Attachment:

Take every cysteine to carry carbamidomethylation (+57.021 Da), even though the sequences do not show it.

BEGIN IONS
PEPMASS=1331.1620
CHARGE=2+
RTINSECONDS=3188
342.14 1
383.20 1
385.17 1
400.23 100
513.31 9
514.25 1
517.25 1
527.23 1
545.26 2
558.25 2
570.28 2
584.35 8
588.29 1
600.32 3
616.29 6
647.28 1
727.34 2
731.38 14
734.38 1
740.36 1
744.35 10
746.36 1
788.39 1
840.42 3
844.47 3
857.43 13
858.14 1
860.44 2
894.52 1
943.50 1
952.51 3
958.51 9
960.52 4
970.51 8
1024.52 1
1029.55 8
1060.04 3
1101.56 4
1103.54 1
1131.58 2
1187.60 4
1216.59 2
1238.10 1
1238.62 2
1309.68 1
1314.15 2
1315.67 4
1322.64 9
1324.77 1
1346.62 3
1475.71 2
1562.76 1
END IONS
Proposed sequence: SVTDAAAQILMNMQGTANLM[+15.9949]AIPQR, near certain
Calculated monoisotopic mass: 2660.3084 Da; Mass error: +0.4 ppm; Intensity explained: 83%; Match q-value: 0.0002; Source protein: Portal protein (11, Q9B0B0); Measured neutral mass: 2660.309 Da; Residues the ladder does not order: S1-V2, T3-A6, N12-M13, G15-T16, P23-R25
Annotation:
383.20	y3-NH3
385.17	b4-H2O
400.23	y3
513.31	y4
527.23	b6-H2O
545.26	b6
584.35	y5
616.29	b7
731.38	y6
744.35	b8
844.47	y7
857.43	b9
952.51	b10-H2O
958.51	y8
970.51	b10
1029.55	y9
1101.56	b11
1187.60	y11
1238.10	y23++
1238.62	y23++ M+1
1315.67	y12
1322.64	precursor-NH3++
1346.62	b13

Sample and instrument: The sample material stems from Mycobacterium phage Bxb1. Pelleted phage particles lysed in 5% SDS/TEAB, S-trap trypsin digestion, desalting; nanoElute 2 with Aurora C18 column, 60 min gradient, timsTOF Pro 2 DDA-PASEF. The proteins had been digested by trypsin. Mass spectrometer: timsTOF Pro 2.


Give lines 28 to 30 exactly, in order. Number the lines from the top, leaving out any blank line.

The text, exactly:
788.39 1
840.42 3
844.47 3